It's Breast Cancer Awareness Month, so pink adorns store shelves, NFL players and coaches, and even the White House (for a night). To help support awareness, marketers often sell specially-marked products and donate a portion of the sales price to a charity dedicated to breast cancer. Marketers engaged in those and similar cause marketing campaigns should carefully review the New York Attorney General's newly-released list of best practices. After a year-long review of a variety of breast cancer cause marketing campaigns, the AG's office concluded that consumers are often not given enough information to understand how their purchase will benefit the charity and its cause. As a result, the AG's office issued the following guidelines for marketers:
- Clearly Describe the Promotion
- Disclose information about the campaign on advertisements, websites, and product packaging, so the consumer can easily understand how their purchase will benefit the charity before they buy the product.
To promote transparency, the disclosure should be displayed clearly in prominent format and size. It should include the following:
- The name of the charity and its mission;
- The donation amount the charity will receive per product purchase;
- Any minimum or flat donation amount guaranteed to the charity and any cap on the total donation;
- Any consumer action required for the donation to be made or any other restrictions on the donation; and
- The start and end dates of the campaign.
- Allow Consumers to Easily Determine the Donation Amount
Instead of using vague terms such as “profits” or “proceeds” which prevent the consumer from knowing how much their purchase will benefit the charity, use a fixed dollar amount (i.e. “$0.50 per produced purchased”) or fixed percentage of the retail price in advertisements, marketing, and product packaging.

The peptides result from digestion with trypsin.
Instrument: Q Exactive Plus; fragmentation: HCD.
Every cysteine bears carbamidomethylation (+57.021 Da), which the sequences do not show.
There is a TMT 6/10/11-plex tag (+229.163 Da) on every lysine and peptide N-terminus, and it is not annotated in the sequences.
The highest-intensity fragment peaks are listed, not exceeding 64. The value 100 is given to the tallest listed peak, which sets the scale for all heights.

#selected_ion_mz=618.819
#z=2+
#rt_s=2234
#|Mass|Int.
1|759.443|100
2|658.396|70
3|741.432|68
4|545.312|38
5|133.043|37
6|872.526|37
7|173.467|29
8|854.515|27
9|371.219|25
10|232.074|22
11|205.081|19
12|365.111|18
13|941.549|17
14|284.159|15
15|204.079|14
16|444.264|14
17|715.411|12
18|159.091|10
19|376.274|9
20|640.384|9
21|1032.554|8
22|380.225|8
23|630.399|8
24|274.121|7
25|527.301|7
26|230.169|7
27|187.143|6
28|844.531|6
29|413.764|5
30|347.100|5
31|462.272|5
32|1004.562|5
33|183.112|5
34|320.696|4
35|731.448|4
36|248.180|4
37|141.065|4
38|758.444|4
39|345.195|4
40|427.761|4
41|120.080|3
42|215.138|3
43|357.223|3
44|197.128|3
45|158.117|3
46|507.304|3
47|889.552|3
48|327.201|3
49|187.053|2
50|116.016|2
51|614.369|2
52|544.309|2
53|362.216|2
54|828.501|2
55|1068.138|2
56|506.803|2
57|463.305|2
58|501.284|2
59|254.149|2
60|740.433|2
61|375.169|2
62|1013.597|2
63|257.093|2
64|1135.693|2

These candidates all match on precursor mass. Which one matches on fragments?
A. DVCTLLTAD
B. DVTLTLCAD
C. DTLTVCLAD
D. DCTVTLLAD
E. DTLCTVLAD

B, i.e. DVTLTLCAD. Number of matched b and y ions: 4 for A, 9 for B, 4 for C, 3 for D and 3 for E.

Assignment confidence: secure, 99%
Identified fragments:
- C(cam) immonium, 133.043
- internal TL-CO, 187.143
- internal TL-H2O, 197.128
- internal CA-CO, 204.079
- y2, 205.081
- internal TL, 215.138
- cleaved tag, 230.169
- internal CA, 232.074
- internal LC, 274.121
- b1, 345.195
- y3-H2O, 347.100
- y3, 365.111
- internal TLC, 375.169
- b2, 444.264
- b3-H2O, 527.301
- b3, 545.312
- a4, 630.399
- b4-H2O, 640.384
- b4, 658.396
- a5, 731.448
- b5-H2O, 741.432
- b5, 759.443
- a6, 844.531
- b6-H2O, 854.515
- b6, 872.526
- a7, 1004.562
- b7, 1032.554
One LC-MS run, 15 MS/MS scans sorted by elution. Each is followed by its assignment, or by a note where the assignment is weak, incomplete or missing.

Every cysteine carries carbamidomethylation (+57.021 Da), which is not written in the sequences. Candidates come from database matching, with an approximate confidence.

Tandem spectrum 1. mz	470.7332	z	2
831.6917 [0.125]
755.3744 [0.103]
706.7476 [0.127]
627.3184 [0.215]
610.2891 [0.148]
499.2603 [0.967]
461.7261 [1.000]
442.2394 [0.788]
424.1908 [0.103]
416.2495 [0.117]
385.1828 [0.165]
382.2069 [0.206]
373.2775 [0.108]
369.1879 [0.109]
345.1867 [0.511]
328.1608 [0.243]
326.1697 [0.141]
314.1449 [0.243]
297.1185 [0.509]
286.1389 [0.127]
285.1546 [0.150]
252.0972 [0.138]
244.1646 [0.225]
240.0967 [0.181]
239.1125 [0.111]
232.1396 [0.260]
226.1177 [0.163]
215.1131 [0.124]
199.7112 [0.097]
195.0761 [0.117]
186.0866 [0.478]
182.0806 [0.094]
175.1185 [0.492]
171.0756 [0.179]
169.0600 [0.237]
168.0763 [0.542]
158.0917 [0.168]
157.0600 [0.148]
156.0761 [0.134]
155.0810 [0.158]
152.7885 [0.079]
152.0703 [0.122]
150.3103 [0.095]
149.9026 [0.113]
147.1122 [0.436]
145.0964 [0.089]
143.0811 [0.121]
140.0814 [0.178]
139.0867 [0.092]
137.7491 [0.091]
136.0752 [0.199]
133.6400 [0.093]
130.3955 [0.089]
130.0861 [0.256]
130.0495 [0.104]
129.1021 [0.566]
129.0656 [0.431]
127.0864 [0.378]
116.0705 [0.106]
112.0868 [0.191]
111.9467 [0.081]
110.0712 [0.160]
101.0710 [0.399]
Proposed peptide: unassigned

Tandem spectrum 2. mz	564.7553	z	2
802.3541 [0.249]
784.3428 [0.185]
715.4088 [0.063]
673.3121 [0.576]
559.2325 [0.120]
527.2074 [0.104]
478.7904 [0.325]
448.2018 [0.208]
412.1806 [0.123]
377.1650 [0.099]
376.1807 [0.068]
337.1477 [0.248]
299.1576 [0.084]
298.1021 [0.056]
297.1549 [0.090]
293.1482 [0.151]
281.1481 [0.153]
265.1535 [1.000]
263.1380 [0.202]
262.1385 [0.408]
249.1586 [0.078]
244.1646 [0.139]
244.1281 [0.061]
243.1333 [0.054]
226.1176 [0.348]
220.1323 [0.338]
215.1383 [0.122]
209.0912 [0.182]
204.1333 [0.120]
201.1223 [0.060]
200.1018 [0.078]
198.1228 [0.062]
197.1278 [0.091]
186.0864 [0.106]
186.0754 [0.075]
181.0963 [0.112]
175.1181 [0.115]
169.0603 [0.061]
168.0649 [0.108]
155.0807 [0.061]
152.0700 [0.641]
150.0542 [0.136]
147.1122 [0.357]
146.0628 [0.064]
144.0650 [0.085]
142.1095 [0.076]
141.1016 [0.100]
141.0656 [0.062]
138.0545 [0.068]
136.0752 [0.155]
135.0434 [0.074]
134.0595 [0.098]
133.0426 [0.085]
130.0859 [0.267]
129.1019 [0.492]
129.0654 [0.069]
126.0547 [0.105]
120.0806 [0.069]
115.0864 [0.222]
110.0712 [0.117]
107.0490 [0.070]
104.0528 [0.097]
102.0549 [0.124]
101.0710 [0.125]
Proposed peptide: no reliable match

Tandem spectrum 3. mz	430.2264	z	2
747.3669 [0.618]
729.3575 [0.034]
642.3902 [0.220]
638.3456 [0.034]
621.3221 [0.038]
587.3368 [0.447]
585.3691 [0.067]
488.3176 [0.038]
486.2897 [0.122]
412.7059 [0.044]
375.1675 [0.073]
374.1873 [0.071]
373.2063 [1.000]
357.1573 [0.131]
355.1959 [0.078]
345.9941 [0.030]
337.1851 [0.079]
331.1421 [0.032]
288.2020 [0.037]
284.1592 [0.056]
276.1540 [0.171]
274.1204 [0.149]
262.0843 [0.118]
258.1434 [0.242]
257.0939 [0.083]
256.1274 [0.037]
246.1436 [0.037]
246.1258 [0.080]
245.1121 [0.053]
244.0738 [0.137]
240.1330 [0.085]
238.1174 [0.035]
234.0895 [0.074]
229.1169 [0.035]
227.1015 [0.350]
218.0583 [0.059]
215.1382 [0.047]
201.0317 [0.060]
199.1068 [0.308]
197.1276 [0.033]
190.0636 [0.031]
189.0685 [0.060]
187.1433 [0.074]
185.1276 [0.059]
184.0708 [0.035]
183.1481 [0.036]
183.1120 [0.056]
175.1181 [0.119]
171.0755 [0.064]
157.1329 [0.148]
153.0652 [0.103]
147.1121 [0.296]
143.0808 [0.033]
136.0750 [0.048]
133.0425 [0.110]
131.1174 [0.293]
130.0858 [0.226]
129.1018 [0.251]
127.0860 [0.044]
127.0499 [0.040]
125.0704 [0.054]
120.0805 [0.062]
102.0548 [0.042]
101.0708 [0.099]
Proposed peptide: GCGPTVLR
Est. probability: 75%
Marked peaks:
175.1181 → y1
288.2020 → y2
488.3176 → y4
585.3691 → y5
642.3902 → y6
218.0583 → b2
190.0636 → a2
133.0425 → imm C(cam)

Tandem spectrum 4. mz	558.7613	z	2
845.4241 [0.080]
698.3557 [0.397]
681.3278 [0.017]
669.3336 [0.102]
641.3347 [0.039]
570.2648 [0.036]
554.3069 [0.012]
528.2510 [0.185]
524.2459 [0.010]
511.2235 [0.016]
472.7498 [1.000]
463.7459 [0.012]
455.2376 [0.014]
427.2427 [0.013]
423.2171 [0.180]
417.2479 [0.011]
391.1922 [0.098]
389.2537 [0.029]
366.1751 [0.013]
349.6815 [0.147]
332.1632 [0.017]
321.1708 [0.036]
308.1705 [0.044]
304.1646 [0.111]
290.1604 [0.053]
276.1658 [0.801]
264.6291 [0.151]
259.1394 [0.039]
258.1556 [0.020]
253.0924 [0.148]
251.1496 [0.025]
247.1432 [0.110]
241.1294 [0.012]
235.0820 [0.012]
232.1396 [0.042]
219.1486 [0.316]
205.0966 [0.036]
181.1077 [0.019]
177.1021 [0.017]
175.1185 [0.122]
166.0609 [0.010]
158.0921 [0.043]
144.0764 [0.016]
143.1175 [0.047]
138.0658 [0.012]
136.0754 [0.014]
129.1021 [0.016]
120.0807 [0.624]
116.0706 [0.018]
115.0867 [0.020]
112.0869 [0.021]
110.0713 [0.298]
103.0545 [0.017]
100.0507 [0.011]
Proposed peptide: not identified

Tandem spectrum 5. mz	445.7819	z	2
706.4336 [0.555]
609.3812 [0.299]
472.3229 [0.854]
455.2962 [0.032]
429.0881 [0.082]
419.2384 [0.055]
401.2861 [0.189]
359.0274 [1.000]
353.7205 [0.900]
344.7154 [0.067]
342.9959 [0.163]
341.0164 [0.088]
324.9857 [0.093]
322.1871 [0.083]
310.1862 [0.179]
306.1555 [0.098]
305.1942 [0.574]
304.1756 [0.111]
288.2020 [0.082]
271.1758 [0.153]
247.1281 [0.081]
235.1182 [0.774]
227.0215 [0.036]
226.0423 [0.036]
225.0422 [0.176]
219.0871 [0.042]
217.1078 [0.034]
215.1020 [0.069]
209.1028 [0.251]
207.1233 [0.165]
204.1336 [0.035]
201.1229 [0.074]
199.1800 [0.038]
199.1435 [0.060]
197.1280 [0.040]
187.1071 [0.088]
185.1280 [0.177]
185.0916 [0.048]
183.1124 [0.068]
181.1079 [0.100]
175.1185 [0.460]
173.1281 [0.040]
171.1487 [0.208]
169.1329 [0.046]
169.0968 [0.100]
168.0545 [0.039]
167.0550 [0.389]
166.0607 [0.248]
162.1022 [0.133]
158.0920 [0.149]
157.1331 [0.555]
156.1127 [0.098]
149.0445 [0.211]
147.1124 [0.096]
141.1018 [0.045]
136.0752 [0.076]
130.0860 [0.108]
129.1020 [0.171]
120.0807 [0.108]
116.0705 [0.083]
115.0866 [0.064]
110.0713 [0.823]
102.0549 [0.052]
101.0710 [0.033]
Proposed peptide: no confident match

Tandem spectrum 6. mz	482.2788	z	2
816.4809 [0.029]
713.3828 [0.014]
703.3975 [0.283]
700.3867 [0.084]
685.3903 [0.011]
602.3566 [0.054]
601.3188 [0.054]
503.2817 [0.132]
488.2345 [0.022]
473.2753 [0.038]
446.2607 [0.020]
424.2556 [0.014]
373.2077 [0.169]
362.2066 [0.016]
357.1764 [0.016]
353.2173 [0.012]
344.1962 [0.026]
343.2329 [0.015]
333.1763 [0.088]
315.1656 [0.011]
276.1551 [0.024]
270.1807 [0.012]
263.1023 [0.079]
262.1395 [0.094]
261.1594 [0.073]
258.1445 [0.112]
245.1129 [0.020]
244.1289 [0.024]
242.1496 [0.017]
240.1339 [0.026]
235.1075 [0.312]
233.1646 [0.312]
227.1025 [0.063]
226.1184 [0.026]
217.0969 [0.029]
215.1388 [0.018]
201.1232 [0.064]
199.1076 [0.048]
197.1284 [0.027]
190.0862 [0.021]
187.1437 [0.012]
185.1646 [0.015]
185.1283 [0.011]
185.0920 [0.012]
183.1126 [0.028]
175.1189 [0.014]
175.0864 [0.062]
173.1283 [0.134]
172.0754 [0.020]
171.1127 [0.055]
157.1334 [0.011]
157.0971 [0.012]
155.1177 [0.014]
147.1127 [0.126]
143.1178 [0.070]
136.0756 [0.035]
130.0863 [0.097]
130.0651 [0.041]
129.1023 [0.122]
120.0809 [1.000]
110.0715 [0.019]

- Be Transparent About What is Not Apparent
Companies should disclose what is not obvious to consumers, such as:
- If a flat donation has been promised or paid to the charity regardless of the consumer’s purchase of the product.
- If all or part of the donation is an in-kind contribution and not monetary, explain the nature and amount of the in-kind contribution.
- If a ribbon, color, or logo associated with a charitable cause is used in a campaign, disclose whether the purchase or use of the product will result in a donation to the charity.
- If there is a maximum donation amount, avoid saturating the market with products by limiting the number of units to a quantity that is expected to produce the maximum donation.
- Ensure Transparency in Social Media
Companies are also partnering with charities through social media sites to promote their products and the charitable cause. A company may pledge to provide a donation if a consumer “likes” the company’s Facebook page or follows them on Twitter.
Companies should adhere to the same transparency guidelines in social media as they would in a product-based campaign. The online campaign should clearly disclose the name of the charity benefiting, the terms of the social media campaign, the amount that will be donated to the charity, the dates of the campaign, and if there is a minimum and/or maximum donation amount. It will also help for companies to provide users with a real-time tracker for donations to the campaign.
- Tell the Public How Much Was Raised
After the end of the campaign, the company should disclose the amount donated to the charity. Furthermore, to increase transparency and showcase accountability, companies and the charities they partner with should maintain on their websites key information on all active and closed campaigns.
Although these guidelines are not issued as part of a statute or regulation, presumably the attorney general could use its authority to enforce against unfair and deceptive trade practices to take action against a company not following the guidelines.